Samuel Sewall (1652-1730)

    Contributing Editor: Carla Mulford

    Classroom Issues and Strategies

    Most students have trouble placing the reading of a diary within the context of traditional literary study. Students find Sewall's apparent preoccupation with merchant ships' arrivals, the costs of nutmeats and madeira, the problems of dress and so forth a little disarming, for they are used to finding meaning in texts according to standards (e.g., images, metaphors) artificially set up.

    To address this issue, I stress two main points--one about aesthetics, the other about culture. Sewall's diary offers us a direct glimpse into the life of a private Puritan. Unlike the diaries of Winthrop, Edwards, Bradstreet, and other early writers, Sewall's diary was probably written for his eyes alone, not to be passed around among friends and family members. The diary offers us signs of real change, in both ideology and culture. Thus, the notations about practical affairs become signs of culture and signs of Sewall's life-preoccupations. Fruitful discussion often arises when I ask students to compare Sewall's seeming preoccupation with material goods with their own preoccupation about name-brand clothes and cars and videotaped weddings. He works particularly well with a middle-class student body.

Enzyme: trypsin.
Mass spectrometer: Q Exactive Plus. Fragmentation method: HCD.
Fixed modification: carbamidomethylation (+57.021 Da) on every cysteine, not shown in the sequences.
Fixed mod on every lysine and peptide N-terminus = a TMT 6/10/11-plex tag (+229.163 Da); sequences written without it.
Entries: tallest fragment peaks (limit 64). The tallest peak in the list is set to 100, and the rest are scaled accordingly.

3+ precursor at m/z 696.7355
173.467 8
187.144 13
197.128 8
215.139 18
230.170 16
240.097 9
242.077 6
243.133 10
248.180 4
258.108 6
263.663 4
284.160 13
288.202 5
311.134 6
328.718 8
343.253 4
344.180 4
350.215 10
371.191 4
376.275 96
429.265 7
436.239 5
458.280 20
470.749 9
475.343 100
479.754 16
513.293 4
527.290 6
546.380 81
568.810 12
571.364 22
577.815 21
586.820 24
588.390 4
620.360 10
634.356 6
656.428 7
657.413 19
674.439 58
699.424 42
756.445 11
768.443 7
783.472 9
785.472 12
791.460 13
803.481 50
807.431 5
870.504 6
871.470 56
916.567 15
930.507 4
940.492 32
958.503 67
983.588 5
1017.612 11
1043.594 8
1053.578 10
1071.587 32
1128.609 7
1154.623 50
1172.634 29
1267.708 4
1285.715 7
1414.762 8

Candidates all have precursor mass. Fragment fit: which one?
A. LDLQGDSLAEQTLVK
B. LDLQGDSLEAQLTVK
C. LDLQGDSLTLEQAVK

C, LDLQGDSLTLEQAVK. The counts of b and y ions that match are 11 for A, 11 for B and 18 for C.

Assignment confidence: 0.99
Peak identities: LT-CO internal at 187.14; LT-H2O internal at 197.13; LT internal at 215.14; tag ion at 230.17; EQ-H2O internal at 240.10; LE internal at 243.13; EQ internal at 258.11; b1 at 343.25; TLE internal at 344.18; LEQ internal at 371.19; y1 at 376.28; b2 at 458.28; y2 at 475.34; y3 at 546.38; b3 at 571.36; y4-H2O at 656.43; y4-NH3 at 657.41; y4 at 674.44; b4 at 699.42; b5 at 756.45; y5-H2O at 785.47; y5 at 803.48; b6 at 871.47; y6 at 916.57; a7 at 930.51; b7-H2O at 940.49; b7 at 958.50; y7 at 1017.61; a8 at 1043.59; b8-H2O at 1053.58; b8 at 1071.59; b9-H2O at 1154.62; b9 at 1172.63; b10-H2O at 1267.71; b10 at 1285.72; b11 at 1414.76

Students are likely to find the pamphlet The Selling of Joseph remarkably conservative in its approach to the issue of slavery. They will seek for openly aggessive statements about the negative moral implications of holding people in bondage. What they will find in the pamphlet, on the other hand, will be exacting biblical exegesis that points to the perceived God-given injunction against holding slaves. Students will want to discuss not only the issue of slave-holding in New England (some tend erroneously to think, given what they've heard about the Civil War, that New Englanders never held slaves, that only southerners held slaves) but the potential usefulness (or lack of usefulness) of Sewall's constant reference to biblical texts to create a sense both of "expert testimony" and of historical necessity for these New Canaanites.

    Major Themes, Historical Perspectives, and Personal Issues